Learning after school at Parker-Chase

At Parker-Chase Preschool, our after school program is a great way to keep kids learning after normal school hours. Designed for school-aged children, our after school program is designed to foster peer connections, friendships, alliances, and responsibility. Offering a comfortable group atmosphere and creative learning environment, the program features weekly thematic units integrated into the schedule. After students complete their homework during the scheduled homework/study time period, they are free to play with any of the craft supplies, puzzles, board games, or manipulative toys that our classrooms are well-stocked with. We encourage our students to use their imaginations and engage in creative play that makes learning fun for everyone!

 

Surprising Childcare Discipline Solutions that Just Might Work

Are your typical discipline techniques just not cutting it anymore? Many parents and childcare experts have become extremely creative with the tactics they use to keep the peace in the household or the classroom – and you can too! Remember, each child is different. So what might work for one of your children, may not work for another. What’s important is to keep trying new tricks until you find the ones that work.

Here are some interesting solutions that might save your sanity in the long run:

For cleaning up a mess:

Let your children know that whenever they leave their personal belongings around the house in places they’re not supposed to be, pick them up and put them in a large box or sack. Do not give anything back to them until the end of the week, and then instruct them that they will have the option of buying back their belongings. You could charge them 25 cents per item if they want to buy them back. If they choose to leave them there, you can take them and donate them to Goodwill or a local charity.

This practice will not only teach your child to put their things away next time, but it will also teach them two other important concepts – the value of money and appreciation of their belongings.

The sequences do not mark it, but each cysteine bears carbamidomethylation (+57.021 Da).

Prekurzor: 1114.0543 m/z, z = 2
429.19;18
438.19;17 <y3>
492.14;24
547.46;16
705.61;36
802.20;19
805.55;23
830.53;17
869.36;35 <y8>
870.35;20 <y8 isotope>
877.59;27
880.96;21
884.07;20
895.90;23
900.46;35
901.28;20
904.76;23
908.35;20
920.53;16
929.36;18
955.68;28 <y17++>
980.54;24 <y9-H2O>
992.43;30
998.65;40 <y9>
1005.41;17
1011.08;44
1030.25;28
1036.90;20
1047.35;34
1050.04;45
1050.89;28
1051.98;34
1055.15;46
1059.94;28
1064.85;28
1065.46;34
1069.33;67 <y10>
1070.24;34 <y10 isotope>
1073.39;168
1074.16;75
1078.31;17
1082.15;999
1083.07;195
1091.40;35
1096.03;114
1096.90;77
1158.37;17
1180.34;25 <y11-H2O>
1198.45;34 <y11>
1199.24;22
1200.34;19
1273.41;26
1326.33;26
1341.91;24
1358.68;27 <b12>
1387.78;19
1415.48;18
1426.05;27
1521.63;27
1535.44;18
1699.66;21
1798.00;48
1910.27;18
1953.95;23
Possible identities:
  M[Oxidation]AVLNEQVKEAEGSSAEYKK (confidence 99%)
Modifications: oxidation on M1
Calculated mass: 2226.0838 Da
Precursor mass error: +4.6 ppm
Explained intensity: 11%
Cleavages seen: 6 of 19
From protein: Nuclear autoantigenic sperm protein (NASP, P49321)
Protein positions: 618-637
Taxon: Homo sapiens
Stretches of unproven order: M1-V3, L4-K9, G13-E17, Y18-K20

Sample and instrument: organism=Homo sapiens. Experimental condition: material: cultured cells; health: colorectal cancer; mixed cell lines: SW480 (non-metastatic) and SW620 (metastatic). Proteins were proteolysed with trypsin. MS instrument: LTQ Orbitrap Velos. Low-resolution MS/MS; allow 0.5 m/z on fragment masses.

For doing chores:

As much as you love them, sometimes kids can slow you down when you are trying to do housework. They may want your attention, ask you for your help in finding something, or want you to play with them. When this happens, you can give them a choice – if they want to be around you while you are doing chores, then they must help you with the chores you are working on.  If they don’t want to help, they must go elsewhere. The key is that they are not allowed to stay and just distract you.

This tactic works with either option that your children may choose. If they choose option one, then you get some extra help with the chores. If they choose option two, then you get some peace and quiet while you do your housework. Just be sure they still have their own age-appropriate chores and/or responsibilities they must do on their own time around the house to contribute to the household!

For your relaxation:

If you’re trying to relax but being bombarded with shouting, singing, banging and noisy clamor, try this quick solution. Simply tell your children that they are free to be as noisy as they want, just not here.  If your children are whining, pouting or throwing a tantrum, tell them that you’re ready to listen when they’re ready to calm down and talk.

For bedtimes:

Many childcare experts and parents agree that the trick to getting your children to go to bed without a hassle is to stick to some kind of bedtime routine. To make this routine go as smoothly as possible, and to give yourself a few hours of downtime before you go to sleep yourself, try implementing a new policy in your house. For instance, you could eliminate screen time at least one hour prior to bed time and replace it with an hour of reading books. Electronic devices are well-known for emitting a blue light that prevents the body’s natural release of the sleep hormone melatonin. Reading on the other hand is a relaxing activity perfect for helping children put themselves to sleep.

How we discipline at Parker-Chase:

At Parker-Chase Preschool, our childcare professionals use positive reinforcement and individualized discipline techniques that are consistent for each child when necessary. We make sure that the discipline methods we use are appropriate to the child’s level of understanding. Most importantly, we make sure that our teachers use only positive methods of disciple that encourage self-esteem, self-control, and self-direction. Some of these methods include using redirecting behavior and positive statements, focused on the praise and encouragement of good behavior rather than unacceptable behavior.